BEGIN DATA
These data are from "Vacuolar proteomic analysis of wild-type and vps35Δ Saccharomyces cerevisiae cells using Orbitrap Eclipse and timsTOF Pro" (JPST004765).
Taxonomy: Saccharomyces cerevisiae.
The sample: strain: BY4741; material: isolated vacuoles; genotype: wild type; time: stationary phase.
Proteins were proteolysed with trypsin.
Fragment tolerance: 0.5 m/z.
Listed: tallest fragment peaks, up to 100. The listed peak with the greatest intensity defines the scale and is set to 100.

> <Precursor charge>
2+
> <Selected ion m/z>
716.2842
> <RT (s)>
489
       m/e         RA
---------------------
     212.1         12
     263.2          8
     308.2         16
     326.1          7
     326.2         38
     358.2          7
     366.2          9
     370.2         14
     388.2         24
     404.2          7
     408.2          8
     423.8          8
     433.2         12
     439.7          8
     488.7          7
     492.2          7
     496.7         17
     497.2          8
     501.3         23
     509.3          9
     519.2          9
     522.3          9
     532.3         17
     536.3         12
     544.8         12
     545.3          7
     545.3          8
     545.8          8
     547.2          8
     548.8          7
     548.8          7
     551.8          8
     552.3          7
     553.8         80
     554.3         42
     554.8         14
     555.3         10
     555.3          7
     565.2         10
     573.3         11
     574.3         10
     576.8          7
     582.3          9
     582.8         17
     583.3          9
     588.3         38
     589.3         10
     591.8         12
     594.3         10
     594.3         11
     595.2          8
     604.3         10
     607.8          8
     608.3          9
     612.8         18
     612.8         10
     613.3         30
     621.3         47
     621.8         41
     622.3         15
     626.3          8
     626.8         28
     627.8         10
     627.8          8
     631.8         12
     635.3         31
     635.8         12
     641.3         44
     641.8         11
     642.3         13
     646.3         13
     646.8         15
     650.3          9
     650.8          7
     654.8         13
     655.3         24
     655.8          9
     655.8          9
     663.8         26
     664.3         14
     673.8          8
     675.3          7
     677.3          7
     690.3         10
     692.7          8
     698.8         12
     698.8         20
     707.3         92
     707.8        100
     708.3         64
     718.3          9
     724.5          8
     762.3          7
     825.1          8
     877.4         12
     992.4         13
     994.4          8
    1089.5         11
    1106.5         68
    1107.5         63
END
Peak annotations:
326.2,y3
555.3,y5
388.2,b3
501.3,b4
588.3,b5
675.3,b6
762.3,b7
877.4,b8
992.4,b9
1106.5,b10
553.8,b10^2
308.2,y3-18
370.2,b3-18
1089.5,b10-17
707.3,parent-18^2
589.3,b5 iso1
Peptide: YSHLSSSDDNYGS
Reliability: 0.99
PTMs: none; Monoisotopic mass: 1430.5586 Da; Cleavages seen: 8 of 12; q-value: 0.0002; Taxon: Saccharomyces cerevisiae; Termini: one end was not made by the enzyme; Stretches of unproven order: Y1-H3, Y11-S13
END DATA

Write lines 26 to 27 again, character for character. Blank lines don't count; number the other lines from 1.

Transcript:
     423.8          8
     433.2         12